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Kansas lawmakers fix law for limiting local property taxes, but debate expected to continue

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TOPEKA, Kansas — Kansas legislators moved quickly Friday to fix a technical problem with a new law for limiting local property taxes starting in 2018, but they're likely to face more debate next year over whether the policy should be modified or repealed before it takes effect.

The law will limit the authority cities and counties have to spend extra property tax revenues when property values rise. Legislators included a version of it in each of two measures raising sales and cigarette taxes to balance the state budget, and the texts conflicted on when the property tax limits took effect, either July 1 or Jan. 1, 2018.

Top Republicans in the GOP-dominated Legislature agreed that they had meant to delay the new property tax limits, and so the fix was relatively easy putting the effective date at Jan. 1, 2018. The Senate approved the bill, 24-8, and the House passed it, 85-23, sending it to Gov. Sam Brownback.

But the need for a correction forced legislators to extend their annual session by an extra, 114th day, when it already was the longest in state history. They dealt with the fix on a day set aside only for a short adjournment ceremony.

House Taxation Committee Chairman Marvin Kleeb, an Overland Park Republican, said that without a correction, it probably would have taken a lawsuit to clarify the Legislature's intent for when the property tax law took effect.

But Randall Allen, executive director of the Kansas Association of Counties, said local officials still believe parts of the new law are unclear enough that its provisions will have to be reviewed again next year. Also, he said, local officials will raise the issue of whether the state should impose any limits at all.

"I don't know if we're in a position at this point to say how tight this lid is," he said. "We have a lot of questions ourselves."

The property tax law helped attract GOP votes for the increases in sales and cigarette taxes necessary to avert a budget deficit in the fiscal year beginning July 1. Critics of the lid said the state shouldn't tell local governments how to balance their budgets.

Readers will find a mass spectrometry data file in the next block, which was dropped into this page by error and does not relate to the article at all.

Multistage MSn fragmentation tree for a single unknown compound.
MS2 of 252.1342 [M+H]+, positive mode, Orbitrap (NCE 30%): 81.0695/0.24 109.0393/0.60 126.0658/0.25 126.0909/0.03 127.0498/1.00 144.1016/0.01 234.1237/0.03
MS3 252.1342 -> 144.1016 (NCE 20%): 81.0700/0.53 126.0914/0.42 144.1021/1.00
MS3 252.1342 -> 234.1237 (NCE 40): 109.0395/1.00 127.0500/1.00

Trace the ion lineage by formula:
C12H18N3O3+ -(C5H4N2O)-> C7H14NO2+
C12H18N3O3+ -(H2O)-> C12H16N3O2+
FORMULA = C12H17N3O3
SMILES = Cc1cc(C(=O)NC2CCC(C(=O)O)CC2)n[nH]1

The state's budget problems arose after lawmakers slashed income taxes in 2012 and 2013 at Brownback's urging in an effort to stimulate the economy. About 200 people rallied Friday at the Statehouse to protest his fiscal policies and over other issues.

Starting in 2018, cities and counties will not be allowed to spend an increase in property tax revenues above the rate of inflation as measured by the consumer price index without voters' approval. There will be some exceptions, including spending to cover bond payments, finance new infrastructure, improve roads, or pay legal judgments.

If cities and counties can't spend the extra revenues, they'll have to drop their property tax levies. Supporters argue that the law simply gives more control over local affairs to taxpayers themselves.

"They'll probably glad that there's somebody looking out for them," said House Speaker Ray Merrick, a Stilwell Republican.

Merrick noted that homeowners can see their taxes increase if their property values rise, even if cities and counties don't increase their levies.

"I get a lot of complaints about that," Merrick said.

Some conservative Republicans voted against the fix because it would delay the property tax limits.


Online:

Kansas Legislature: http://www.kslegislature.org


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PHOTO: Kansas Rep. Marvin Kleeb, R-Overland Park, the chair of the House Standing Committee on Taxation, right, along with other members of the Kansas House,  watch the votes come in on Friday, June 26, 2015, at the Kansas Statehouse in Topeka, Kan., for an amendment that would correct an error in the tax bill that was passed earlier in the month. (Chris Neal/The Topeka Capital-Journal via AP)
Kansas Rep. Marvin Kleeb, R-Overland Park, the chair of the House Standing Committee on Taxation, right, along with other members of the Kansas House, watch the votes come in on Friday, June 26, 2015, at the Kansas Statehouse in Topeka, Kan., for an amendment that would correct an error in the tax bill that was passed earlier in the month. (Chris Neal/The Topeka Capital-Journal via AP)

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PHOTO: Kansas Rep. Marvin Kleeb, R-Overland Park, the chair of the House Standing Committee on Taxation, addresses the House on Friday, June 26, 2015, at the Kansas Statehouse in Topeka, Kan., before voting on an amendment that would correct an error in the tax bill that was passed earlier in the month. (Chris Neal/The Topeka Capital-Journal via AP)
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